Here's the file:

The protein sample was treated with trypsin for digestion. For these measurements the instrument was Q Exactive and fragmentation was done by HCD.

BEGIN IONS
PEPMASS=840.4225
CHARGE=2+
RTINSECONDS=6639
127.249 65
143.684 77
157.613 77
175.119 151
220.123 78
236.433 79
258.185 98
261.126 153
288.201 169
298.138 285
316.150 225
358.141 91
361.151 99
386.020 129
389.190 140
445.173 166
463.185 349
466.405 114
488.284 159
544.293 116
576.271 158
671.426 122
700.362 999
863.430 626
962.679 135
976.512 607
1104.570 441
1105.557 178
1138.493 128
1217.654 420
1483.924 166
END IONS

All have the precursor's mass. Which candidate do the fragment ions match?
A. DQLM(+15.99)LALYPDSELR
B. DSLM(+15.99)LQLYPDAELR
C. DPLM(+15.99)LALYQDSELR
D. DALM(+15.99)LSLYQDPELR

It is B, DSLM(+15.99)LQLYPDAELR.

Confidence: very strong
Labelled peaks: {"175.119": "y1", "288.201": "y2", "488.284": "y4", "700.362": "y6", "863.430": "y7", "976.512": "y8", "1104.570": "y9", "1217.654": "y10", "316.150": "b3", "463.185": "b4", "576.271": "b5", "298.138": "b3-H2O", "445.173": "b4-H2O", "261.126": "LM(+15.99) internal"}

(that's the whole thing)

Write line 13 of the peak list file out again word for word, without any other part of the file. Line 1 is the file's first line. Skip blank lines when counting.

261.126 153